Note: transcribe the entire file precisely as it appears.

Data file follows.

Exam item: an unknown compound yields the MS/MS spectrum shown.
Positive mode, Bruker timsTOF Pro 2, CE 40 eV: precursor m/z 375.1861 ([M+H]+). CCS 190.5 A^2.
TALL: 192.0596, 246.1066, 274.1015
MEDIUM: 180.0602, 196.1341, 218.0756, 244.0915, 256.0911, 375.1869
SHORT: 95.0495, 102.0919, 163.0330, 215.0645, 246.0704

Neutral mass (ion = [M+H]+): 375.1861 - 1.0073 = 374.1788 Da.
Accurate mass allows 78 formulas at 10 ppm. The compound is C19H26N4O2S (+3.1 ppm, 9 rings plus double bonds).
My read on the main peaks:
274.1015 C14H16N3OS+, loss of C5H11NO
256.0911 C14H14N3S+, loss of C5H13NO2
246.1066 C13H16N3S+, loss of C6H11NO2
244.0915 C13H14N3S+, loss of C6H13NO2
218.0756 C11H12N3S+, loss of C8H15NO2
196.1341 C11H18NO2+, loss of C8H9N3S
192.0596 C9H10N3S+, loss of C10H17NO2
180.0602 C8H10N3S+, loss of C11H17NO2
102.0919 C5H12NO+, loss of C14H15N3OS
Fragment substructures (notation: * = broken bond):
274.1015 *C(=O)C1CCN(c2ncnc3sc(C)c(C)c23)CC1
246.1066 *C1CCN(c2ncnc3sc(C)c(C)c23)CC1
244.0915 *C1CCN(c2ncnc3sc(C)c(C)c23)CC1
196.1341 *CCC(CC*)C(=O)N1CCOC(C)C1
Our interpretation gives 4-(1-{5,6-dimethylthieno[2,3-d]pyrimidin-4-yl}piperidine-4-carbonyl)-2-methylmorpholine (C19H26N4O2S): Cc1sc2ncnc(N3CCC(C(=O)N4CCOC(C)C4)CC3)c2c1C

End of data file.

Exam item: an unknown compound yields the MS/MS spectrum shown.
Positive mode, Bruker timsTOF Pro 2, CE 40 eV: precursor m/z 375.1861 ([M+H]+). CCS 190.5 A^2.
TALL: 192.0596, 246.1066, 274.1015
MEDIUM: 180.0602, 196.1341, 218.0756, 244.0915, 256.0911, 375.1869
SHORT: 95.0495, 102.0919, 163.0330, 215.0645, 246.0704

Neutral mass (ion = [M+H]+): 375.1861 - 1.0073 = 374.1788 Da.
Accurate mass allows 78 formulas at 10 ppm. The compound is C19H26N4O2S (+3.1 ppm, 9 rings plus double bonds).
My read on the main peaks:
274.1015 C14H16N3OS+, loss of C5H11NO
256.0911 C14H14N3S+, loss of C5H13NO2
246.1066 C13H16N3S+, loss of C6H11NO2
244.0915 C13H14N3S+, loss of C6H13NO2
218.0756 C11H12N3S+, loss of C8H15NO2
196.1341 C11H18NO2+, loss of C8H9N3S
192.0596 C9H10N3S+, loss of C10H17NO2
180.0602 C8H10N3S+, loss of C11H17NO2
102.0919 C5H12NO+, loss of C14H15N3OS
Fragment substructures (notation: * = broken bond):
274.1015 *C(=O)C1CCN(c2ncnc3sc(C)c(C)c23)CC1
246.1066 *C1CCN(c2ncnc3sc(C)c(C)c23)CC1
244.0915 *C1CCN(c2ncnc3sc(C)c(C)c23)CC1
196.1341 *CCC(CC*)C(=O)N1CCOC(C)C1
Our interpretation gives 4-(1-{5,6-dimethylthieno[2,3-d]pyrimidin-4-yl}piperidine-4-carbonyl)-2-methylmorpholine (C19H26N4O2S): Cc1sc2ncnc(N3CCC(C(=O)N4CCOC(C)C4)CC3)c2c1C